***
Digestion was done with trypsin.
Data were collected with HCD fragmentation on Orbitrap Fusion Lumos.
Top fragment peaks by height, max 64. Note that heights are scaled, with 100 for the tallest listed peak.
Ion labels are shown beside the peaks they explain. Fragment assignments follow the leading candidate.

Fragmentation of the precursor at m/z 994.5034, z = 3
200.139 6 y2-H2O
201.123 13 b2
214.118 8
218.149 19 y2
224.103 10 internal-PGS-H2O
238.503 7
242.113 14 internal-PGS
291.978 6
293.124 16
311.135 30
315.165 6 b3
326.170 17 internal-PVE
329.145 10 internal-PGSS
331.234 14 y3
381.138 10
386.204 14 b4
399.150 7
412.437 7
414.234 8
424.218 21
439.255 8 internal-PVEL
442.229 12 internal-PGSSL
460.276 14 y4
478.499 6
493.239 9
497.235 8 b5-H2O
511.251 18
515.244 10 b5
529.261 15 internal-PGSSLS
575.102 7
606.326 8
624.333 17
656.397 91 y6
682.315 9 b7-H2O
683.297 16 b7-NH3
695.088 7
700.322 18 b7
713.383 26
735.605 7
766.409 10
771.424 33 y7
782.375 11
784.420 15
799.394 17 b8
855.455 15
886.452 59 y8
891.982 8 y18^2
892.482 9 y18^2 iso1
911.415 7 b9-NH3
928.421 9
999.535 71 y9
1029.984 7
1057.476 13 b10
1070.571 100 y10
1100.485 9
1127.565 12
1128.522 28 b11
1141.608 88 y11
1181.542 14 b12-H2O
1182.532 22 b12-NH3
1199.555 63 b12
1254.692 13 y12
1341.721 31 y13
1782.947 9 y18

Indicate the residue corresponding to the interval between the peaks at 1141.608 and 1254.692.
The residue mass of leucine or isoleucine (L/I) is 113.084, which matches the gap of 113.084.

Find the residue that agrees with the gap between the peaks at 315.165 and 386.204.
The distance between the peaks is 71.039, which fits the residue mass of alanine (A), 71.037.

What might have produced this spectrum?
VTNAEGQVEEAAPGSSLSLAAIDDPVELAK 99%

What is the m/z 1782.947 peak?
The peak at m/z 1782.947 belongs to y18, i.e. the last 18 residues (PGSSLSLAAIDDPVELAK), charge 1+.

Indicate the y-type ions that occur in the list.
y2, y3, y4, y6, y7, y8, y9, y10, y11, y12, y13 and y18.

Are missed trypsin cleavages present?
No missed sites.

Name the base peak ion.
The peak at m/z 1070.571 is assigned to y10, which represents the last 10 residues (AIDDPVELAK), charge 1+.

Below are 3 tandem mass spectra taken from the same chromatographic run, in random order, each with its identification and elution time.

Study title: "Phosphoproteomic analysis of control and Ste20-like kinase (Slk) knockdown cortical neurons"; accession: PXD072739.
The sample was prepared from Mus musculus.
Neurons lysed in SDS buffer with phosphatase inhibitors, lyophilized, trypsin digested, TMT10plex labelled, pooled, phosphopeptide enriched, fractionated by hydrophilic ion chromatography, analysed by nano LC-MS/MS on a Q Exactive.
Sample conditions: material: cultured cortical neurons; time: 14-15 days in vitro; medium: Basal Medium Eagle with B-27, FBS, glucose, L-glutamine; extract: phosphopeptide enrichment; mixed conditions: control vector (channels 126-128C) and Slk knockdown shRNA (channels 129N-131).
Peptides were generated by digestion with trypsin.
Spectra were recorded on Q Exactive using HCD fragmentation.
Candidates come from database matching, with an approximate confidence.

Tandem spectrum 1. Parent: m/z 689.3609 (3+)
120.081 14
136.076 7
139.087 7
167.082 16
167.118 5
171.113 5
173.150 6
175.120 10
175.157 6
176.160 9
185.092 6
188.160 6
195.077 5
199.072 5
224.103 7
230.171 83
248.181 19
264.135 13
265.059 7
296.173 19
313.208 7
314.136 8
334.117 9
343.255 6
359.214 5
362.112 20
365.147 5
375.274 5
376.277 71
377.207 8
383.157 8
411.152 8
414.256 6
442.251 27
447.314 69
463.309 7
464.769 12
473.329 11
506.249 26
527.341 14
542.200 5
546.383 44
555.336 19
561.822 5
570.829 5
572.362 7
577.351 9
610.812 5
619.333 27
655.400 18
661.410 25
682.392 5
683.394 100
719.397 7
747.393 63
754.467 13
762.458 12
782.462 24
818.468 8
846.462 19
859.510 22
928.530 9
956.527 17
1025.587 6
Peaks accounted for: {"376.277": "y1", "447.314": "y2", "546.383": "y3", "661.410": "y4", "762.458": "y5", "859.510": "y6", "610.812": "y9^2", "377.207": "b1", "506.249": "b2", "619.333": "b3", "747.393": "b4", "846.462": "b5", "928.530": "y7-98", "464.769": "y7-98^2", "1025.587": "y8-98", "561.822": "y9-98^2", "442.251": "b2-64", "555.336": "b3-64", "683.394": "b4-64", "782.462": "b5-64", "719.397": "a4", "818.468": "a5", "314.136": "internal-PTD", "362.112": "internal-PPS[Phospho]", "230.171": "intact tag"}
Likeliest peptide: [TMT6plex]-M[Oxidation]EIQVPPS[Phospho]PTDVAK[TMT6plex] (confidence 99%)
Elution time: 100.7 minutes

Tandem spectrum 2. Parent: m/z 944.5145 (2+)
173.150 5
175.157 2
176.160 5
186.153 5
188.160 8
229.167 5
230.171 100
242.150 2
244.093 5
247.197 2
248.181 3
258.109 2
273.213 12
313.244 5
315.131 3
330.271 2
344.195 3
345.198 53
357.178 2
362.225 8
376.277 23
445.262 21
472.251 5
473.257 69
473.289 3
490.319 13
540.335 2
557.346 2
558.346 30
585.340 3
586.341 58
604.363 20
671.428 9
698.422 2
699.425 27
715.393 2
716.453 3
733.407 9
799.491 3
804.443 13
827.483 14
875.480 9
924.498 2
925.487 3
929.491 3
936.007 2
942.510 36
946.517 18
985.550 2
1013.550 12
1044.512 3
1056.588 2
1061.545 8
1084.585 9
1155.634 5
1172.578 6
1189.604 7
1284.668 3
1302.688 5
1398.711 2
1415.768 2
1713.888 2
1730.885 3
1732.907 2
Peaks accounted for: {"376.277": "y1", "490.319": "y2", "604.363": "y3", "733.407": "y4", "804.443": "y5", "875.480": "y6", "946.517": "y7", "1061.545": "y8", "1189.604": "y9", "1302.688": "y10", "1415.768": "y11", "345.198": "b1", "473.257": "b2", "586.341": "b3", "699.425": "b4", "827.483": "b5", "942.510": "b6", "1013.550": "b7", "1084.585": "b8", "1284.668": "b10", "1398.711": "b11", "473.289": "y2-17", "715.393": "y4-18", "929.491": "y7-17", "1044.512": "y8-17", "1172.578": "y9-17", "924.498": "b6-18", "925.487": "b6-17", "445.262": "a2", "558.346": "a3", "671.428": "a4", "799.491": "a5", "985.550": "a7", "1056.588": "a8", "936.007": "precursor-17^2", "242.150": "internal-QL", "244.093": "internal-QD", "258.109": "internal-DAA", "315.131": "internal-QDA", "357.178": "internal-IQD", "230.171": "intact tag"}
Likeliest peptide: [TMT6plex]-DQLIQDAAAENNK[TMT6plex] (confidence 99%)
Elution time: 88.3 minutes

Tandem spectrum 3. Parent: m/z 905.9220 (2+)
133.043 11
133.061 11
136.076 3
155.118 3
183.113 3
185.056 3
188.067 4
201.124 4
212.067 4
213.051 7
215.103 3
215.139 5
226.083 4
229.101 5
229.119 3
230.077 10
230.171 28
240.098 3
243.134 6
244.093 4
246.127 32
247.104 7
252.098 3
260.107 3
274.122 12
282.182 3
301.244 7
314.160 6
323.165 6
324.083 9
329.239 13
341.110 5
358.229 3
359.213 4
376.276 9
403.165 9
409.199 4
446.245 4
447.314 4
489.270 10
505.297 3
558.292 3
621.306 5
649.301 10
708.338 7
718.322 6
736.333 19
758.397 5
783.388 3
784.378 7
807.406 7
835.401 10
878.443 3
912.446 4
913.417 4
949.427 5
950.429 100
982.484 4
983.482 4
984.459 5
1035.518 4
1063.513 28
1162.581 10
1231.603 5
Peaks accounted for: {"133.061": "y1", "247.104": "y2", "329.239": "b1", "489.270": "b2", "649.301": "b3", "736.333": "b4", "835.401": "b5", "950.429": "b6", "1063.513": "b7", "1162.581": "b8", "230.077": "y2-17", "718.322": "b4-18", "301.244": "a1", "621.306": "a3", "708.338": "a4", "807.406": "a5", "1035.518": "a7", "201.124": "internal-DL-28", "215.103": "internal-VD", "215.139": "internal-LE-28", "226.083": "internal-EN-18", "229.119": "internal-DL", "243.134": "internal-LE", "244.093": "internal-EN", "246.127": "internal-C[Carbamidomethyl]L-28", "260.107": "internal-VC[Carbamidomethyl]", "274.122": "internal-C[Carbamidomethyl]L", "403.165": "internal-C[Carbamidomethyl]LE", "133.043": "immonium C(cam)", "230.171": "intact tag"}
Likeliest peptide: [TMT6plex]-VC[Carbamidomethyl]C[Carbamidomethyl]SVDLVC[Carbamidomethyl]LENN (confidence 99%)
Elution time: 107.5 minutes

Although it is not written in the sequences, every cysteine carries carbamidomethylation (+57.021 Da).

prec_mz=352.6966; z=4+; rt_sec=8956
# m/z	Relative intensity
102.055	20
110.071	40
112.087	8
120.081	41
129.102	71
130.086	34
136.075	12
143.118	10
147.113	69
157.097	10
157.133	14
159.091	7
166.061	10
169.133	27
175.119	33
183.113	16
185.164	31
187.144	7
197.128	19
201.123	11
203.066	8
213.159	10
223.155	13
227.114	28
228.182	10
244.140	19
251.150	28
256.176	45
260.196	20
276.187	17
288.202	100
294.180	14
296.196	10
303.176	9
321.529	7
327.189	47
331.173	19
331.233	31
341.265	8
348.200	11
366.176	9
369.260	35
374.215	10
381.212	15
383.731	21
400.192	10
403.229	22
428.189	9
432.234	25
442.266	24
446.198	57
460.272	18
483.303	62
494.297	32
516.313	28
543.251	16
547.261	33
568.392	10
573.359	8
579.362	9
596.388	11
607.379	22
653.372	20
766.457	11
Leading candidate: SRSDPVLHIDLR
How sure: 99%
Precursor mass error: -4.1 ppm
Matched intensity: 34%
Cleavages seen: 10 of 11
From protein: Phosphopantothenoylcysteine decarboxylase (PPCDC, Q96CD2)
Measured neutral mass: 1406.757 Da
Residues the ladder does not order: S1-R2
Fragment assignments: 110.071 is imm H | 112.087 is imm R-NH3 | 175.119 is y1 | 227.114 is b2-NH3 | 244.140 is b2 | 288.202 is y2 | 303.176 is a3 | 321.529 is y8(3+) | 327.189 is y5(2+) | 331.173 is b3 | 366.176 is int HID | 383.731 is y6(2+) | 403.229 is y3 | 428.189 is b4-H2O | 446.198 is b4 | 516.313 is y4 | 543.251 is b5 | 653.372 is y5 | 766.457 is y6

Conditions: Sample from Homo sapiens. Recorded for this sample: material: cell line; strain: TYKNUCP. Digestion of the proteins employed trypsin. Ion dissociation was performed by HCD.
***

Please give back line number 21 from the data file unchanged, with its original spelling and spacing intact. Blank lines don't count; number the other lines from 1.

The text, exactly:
386.204 14 b4